Whooping cough (pertussis) - including symptoms, treatment and prevention
Whooping cough (pertussis) is a bacterial infection of the nose and throat caused by Bordetella pertussis.
Whooping cough is a notifiable condition1
How whooping cough is spread
Whooping cough is spread when an infected person talks, coughs or sneezes small droplets containing infectious agents into the air. The droplets in the air may be breathed in by those nearby. Infection may be spread by contact with hands, tissues and other articles soiled by infected nose and throat discharges. Whooping cough is highly infectious, spreading to 70 to 100% of susceptible household contacts and 50 to 80% of susceptible school contacts.
Whooping cough antibody levels reduce over time so antibodies transferred from the mother to the baby from a vaccination before pregnancy may not give adequate protection against whooping cough for the baby. However if a mother has a dose of whooping cough vaccine from 20 weeks of pregnancy, this can provide good protection for the baby until they can have their first vaccine at 6 weeks of age.
In recent years many cases of whooping cough have been recognised in adults and adolescents due to waning immunity. These individuals are a significant source for the transmission of infection to infants.
Epidemics usually occur every 3 to 4 years.
Signs and symptoms
The illness often begins with cold-like symptoms:
- runny nose
- sore watery red eyes
- low-grade fever
- general unwellness.
However, these symptoms are not present in all people.
After 3 to 7 days, a dry cough develops:
- the cough is usually present for many weeks and may last for months
- the cough is classically paroxysmal, that is, a prolonged fit of coughing occurs
- frequently, the coughing is immediately followed by a deep breath in, resulting in the typical whoop – hence the name ‘whooping cough’ – but some people do not whoop
- the cough may be followed by vomiting.
Whooping cough kills about 250,000 children worldwide every year and many surviving children are left with brain damage. Other serious complications include:
- pneumonia (lung infection or inflammation)
- bleeding into the nose, eyes or brain
- development of hernias.
Diagnosis is most accurately made by PCR (polymerase chain reaction) testing in a pathology laboratory of mucus from the nose and throat, combined with clinical history, although blood tests are still used in some places.
(time between becoming infected and developing symptoms)
4 to 21 days, most commonly 7 to 10 days.
(time during which an infected person can infect others)
Whooping cough is highly infectious when the ‘cold-like’ symptoms occur in the early stages. Without treatment, a person is infectious for the first 3 weeks of coughing. With appropriate antibiotic therapy, the person is no longer infectious to others 5 days after starting antibiotics.
Appropriate antibiotic therapy, given in the early stages of infection, may prevent or lessen the severity of symptoms. Treatment within 2 weeks of onset of the cough reduces the spread of the disease, though it may not lessen symptoms.
Protection against whooping cough is provided by a whooping cough vaccine as part of the routine childhood immunisation. The whooping cough vaccine, in combination with other vaccines, is funded at 6 weeks of age, 4 months and 6 months with boosters at 18 months, 4 years and in adolescence. Whooping cough vaccine is recommended from 20 weeks of pregnancy (ideally between 20-32 weeks). It is also recommended for other groups. See the Vaccine page for further information, including who should be immunised and when.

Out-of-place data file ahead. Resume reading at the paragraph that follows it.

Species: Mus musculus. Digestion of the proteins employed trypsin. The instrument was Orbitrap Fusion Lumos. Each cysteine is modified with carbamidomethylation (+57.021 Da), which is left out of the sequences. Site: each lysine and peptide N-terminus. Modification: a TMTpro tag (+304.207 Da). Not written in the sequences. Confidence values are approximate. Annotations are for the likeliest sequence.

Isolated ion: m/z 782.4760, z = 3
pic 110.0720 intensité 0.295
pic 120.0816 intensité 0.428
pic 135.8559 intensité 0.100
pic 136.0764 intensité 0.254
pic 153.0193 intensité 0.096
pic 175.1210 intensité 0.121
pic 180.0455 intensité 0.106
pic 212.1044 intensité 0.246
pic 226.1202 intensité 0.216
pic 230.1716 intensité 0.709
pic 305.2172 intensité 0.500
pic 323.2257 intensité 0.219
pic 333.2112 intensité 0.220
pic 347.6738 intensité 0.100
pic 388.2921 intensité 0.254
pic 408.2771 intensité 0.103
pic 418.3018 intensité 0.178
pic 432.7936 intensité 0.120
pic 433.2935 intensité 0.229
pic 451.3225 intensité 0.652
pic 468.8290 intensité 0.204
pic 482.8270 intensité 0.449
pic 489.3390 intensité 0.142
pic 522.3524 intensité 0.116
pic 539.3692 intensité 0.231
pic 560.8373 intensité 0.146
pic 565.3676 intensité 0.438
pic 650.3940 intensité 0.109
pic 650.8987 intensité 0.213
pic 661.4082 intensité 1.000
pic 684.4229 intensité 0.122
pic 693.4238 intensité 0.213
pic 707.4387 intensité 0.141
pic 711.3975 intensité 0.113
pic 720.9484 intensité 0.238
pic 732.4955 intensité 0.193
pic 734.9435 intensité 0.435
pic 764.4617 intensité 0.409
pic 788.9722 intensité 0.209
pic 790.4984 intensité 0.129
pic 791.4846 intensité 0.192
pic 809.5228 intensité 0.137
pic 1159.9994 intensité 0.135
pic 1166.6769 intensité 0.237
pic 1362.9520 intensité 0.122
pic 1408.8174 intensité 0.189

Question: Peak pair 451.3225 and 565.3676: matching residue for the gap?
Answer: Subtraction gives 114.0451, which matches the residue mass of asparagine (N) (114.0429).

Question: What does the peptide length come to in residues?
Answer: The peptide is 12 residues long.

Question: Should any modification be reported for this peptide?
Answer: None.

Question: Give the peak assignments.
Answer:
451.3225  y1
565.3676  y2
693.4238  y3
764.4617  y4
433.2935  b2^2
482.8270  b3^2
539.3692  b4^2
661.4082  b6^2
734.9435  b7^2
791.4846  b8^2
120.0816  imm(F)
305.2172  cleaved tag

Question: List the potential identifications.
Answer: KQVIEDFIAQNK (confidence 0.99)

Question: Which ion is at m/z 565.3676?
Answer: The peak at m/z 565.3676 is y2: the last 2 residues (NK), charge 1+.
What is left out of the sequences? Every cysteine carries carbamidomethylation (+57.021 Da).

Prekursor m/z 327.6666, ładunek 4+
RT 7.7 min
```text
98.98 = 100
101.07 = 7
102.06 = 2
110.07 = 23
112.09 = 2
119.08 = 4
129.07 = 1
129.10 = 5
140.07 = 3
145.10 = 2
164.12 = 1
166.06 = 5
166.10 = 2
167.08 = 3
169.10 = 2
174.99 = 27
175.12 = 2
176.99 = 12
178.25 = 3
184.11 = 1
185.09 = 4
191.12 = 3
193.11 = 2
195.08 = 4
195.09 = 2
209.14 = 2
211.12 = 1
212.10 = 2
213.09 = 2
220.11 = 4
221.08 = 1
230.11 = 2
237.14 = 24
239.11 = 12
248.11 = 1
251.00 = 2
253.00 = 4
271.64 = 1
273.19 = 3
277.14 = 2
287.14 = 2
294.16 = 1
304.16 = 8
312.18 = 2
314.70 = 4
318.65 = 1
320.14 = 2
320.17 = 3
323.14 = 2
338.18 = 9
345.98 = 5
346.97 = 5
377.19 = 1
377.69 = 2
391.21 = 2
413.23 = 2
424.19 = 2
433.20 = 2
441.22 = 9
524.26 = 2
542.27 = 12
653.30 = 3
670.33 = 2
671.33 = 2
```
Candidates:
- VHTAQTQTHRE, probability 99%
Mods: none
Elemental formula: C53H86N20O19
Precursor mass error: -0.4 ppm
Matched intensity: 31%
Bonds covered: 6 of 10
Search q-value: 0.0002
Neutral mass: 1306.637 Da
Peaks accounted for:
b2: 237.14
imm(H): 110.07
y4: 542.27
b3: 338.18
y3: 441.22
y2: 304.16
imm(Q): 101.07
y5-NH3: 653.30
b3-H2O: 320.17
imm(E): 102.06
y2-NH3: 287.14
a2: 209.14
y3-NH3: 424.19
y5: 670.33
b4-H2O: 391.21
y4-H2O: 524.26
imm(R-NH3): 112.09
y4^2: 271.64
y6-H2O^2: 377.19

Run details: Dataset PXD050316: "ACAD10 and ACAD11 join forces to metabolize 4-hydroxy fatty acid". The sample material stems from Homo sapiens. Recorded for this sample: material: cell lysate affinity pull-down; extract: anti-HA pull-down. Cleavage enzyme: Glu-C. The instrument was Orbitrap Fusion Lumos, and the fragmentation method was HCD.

Anyone, particularly childcare, preschool, school or work contacts of a person with whooping cough should seek medical advice if he or she develops any symptoms of whooping cough. A contact is any person who has been close enough to an infected person to be at risk of having acquired the infection from that person.
Cover your nose and mouth when sneezing or coughing. Dispose of soiled tissues appropriately. Wash hands after contact with soiled articles, such as tissues.
If there is a young child under 6 months of age in the same household as the person with whooping cough or a woman in the late stages of pregnancy, it is recommended that all household members receive preventive antibiotics. It is important that anyone with suspicious symptoms see their doctor so that an accurate diagnosis can be made and treatment commenced, if necessary.
Exclude a person with whooping cough from childcare, preschool, school and work until 5 days after starting antibiotic treatment. If not treated, he/she should be excluded for 21 days from the start of any cough. If working in a childcare setting, seek advice from SA Health's Communicable Disease Control Branch before returning back to work.
For exclusion of contacts in a childcare setting, seek advice from SA Health's Communicable Disease Control Branch. The exclusion of children who have been in contact with another child with whooping cough in a childcare setting depends on the age of the children in the childcare setting, their immunisation status and whether there have been other recent cases of whooping cough infection in the childcare setting.
- Exclusion periods from childcare, preschool, school and work
- Immunisation programs
- When you have a notifiable condition
1 – In South Australia the law requires doctors and laboratories to report some infections or diseases to SA Health. These infections or diseases are commonly referred to as 'notifiable conditions'.